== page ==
GeoEye is planning to distribute this imagery to the media as soon as the imagery is transmitted and processed. To make it easy for news outlets to quickly publish and share these images on the web, they’re processing them as interactive maps using the MapBox.js API. One of the key features needed to do this is the swipe layers code, which allows for some cool 2009 versus 2013 comparison shots.
To prepare for this we’ve been working with GeoEye’s team to process the 2009 imagery. The imagery was post processed, and while that retained the high resolution of the imagery, it also removed the geospatial elements of the image metadata. Using GDAL, QGIS, and MapBox Satellite, I was able to manually georeference the 2009 imagery and compare the ceremony attendance and changes to the city with our own MapBox Satellite layer.
Below I go over the steps of how to take a non-georeferenced JPEG image and turn it into a geospatial dataset ready for rendering in TileMill and uploading to MapBox hosting. I use three free, open-source software libraries: Quantum GIS (My instructions are based off of QGIS version 1.8.0 Lisboa), GDAL, and TileMill.
1. Open up QGIS and activate the Georeferencer plugin from within the Plugins drop-down menu.
2. Open raster dataset in Georeferencer window.
3. Log in to your MapBox account and create a new map layer. To create a Satellite base layer, you’ll need a basic account or higher.
4. In the Georeferencer window in QGIS, choose a recognizable location on the source image. Select the Add a Point tool (Command + A), and add a point on the source image over the location. I’m using the corner of 15th Street NW and Madison Dr. NW, across from the Washington Monument.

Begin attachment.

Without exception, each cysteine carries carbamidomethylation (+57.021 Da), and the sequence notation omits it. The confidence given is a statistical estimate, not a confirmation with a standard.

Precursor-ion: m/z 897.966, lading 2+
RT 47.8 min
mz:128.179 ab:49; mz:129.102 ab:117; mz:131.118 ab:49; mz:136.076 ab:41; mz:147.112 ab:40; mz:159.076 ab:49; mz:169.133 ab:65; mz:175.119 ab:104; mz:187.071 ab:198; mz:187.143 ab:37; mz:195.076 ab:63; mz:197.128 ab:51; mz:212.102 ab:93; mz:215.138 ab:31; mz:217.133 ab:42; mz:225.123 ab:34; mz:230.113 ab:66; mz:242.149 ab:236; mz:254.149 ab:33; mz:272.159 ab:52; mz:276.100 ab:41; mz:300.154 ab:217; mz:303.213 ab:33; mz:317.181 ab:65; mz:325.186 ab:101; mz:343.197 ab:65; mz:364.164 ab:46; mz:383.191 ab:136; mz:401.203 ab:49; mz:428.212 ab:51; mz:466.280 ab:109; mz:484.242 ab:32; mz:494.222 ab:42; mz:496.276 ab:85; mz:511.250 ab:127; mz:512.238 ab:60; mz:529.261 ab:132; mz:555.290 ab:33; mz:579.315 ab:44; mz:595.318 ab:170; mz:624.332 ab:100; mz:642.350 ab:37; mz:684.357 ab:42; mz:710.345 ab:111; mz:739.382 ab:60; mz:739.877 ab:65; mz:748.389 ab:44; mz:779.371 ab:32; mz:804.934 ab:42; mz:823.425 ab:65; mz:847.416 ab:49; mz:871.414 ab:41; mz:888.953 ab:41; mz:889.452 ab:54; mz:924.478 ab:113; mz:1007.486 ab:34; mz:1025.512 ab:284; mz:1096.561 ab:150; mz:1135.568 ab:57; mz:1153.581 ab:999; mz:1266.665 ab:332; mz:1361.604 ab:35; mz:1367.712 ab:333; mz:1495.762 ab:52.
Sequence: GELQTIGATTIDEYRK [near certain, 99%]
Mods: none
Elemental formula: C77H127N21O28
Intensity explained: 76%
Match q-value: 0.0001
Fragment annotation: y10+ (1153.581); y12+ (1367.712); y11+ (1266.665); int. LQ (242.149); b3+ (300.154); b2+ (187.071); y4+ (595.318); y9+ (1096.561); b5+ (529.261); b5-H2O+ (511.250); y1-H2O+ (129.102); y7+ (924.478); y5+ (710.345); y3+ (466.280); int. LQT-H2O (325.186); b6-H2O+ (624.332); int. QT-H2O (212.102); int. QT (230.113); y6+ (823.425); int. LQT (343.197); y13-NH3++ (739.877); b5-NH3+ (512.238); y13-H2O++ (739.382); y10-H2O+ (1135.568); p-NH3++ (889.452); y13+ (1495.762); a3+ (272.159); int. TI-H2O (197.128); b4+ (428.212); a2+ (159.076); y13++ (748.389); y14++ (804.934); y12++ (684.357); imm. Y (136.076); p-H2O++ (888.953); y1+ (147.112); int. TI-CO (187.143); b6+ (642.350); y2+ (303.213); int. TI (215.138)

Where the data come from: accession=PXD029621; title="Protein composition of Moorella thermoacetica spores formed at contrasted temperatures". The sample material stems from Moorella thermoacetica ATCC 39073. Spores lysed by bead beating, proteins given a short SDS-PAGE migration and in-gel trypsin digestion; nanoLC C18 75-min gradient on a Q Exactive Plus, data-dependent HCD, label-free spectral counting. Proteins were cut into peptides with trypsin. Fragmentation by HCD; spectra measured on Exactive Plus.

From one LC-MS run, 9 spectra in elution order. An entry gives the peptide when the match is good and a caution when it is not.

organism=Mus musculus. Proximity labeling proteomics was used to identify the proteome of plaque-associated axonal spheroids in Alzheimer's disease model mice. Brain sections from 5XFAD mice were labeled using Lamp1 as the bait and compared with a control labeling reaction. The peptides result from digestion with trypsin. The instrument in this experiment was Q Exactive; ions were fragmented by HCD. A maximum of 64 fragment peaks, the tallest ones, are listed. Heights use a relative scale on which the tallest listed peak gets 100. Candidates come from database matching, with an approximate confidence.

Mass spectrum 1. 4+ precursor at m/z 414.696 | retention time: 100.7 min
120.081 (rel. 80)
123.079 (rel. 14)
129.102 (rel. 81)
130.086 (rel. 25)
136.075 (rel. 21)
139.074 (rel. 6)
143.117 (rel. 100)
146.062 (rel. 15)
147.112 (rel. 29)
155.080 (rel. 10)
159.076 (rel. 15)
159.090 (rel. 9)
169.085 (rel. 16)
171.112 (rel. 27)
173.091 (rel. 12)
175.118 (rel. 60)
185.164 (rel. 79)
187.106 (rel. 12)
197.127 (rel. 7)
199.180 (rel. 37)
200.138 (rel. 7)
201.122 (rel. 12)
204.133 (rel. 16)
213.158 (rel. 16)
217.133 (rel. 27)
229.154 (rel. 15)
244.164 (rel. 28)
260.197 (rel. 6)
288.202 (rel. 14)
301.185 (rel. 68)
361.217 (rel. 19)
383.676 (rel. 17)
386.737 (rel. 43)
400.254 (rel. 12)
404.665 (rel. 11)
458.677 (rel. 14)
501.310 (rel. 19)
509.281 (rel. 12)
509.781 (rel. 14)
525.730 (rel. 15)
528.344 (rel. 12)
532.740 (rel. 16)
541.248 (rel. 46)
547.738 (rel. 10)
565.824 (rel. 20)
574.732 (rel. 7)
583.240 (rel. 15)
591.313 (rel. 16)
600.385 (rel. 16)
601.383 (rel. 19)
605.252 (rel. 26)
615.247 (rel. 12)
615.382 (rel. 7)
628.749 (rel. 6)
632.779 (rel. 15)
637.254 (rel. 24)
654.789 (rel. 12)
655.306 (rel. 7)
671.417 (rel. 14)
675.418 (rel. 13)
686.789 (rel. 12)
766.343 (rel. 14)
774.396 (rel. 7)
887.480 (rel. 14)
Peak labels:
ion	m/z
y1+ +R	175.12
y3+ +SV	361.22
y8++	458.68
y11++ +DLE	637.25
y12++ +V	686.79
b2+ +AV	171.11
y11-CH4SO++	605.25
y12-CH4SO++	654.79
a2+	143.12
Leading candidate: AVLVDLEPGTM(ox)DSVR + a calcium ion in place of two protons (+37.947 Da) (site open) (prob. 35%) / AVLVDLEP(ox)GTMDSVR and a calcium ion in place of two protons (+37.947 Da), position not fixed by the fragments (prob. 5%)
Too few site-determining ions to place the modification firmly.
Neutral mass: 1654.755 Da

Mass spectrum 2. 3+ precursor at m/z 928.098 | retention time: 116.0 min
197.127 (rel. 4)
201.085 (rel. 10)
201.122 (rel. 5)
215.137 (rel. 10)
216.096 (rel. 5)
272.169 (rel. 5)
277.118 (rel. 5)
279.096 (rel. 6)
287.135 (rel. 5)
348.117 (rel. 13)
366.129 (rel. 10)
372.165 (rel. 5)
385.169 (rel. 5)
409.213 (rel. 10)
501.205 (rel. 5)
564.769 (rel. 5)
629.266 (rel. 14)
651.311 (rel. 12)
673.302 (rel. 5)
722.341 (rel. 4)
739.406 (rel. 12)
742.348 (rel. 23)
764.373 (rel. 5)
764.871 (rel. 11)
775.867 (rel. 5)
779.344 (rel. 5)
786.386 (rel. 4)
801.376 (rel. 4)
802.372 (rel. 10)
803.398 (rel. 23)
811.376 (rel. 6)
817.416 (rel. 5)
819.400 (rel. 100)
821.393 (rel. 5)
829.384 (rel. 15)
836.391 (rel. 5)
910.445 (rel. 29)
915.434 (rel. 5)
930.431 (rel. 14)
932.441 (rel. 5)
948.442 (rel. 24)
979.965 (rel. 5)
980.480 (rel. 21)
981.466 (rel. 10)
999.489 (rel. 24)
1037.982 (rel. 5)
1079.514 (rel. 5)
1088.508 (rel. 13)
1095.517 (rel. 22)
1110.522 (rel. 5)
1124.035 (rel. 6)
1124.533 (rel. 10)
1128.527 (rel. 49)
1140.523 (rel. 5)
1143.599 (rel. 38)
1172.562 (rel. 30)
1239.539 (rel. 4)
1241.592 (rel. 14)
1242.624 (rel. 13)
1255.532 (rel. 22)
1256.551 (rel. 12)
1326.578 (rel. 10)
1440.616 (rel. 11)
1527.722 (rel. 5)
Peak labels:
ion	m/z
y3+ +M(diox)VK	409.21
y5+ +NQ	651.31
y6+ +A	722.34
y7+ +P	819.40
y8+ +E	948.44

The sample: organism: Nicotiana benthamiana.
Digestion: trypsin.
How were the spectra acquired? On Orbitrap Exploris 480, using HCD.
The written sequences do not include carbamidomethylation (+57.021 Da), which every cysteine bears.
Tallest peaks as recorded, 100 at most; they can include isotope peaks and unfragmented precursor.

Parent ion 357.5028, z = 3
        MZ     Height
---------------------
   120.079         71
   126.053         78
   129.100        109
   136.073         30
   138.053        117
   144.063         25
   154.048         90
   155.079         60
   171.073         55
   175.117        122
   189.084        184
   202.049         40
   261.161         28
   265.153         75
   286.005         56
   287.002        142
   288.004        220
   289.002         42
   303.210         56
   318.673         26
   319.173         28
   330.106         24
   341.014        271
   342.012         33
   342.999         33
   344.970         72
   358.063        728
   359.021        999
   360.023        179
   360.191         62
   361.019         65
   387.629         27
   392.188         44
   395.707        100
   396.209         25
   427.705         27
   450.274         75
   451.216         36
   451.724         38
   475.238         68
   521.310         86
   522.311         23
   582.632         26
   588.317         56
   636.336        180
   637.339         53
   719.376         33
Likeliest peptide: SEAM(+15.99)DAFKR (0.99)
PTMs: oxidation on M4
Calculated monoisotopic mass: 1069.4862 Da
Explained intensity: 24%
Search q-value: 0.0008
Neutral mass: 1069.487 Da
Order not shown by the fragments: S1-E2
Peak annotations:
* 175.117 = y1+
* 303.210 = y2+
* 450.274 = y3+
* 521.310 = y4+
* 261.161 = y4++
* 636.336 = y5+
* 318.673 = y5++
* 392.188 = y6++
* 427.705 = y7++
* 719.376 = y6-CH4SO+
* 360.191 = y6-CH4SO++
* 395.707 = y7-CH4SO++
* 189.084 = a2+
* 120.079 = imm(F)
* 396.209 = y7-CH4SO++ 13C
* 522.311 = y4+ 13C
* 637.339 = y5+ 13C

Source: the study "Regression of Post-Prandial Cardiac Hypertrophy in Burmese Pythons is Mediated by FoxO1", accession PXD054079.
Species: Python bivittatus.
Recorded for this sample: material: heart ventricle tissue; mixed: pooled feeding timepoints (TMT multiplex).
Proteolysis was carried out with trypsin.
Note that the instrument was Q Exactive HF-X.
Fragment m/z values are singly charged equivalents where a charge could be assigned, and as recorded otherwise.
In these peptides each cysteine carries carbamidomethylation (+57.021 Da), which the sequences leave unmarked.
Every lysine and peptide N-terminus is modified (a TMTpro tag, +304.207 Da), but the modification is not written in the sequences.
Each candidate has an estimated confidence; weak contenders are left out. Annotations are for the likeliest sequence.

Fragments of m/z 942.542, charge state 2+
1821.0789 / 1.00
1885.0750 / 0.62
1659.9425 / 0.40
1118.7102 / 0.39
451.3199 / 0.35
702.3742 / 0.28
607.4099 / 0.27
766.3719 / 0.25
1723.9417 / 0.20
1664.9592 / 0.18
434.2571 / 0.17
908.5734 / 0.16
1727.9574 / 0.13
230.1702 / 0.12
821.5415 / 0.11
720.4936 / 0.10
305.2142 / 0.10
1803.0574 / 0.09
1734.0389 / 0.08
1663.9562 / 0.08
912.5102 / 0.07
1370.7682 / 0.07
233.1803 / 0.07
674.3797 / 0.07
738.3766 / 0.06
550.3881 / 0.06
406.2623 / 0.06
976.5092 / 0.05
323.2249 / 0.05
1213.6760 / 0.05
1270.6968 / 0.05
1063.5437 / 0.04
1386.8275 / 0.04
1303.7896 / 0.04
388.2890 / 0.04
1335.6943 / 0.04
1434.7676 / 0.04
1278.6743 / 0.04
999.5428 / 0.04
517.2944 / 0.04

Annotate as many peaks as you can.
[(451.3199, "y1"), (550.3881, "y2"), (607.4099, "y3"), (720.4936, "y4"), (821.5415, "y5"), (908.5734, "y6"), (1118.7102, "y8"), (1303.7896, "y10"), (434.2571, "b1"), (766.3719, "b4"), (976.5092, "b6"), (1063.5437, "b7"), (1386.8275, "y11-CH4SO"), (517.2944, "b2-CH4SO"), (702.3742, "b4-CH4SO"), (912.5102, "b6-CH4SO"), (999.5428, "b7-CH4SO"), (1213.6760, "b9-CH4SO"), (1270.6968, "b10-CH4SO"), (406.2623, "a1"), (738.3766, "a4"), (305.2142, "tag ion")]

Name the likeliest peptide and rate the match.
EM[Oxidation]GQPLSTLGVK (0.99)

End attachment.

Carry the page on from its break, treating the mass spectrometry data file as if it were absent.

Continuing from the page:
5. Search for the same location on the map shown in your custom MapBox Satellite layer, keeping the point of interest in the center of the screen. Here’s a screenshot of the area on the source image, and its equivalent location on MapBox Satellite.
Take a look at the url hash at the end of the MapBox url.
The first number after the # is the zoom level, the second is latitude, and the third is longitude.
6. Back in QGIS, use the values obtained from the url hash in the “Enter Map Coordinates” dialog. The second number from the URL hash, latitude, is the Y value; the third number,longitude, from the hash is the X value.
7. Repeat steps 6-8 until you’ve added the desired number of control points to the image. A good rule of thumb here is to start with the four corners and work your way inward. To meet the project accuracy requirements, I added a total of 37 ground control points. Be sure to save your ground control points using the “Save GCP Points as” option in the georeferencer plugin. That way, you can reopen the project at a later date to modify points or add additional ones to improve spatial accuracy.
8. You can either perform the georeferencing within QGIS, or select the “Generate GDAL Script” from QGIS. I selected Thin Plate Spline transformation, Lanczos resampling, no compression, and generated a script to modify before running.
The script produces a conventional GeoTIFF, which we can render in TileMill, and upload to MapBox hosting. I checked the spatial accuracy of the georeferencing against our MapBox Satellite layer using the Reference Layer Plugin from within TileMill.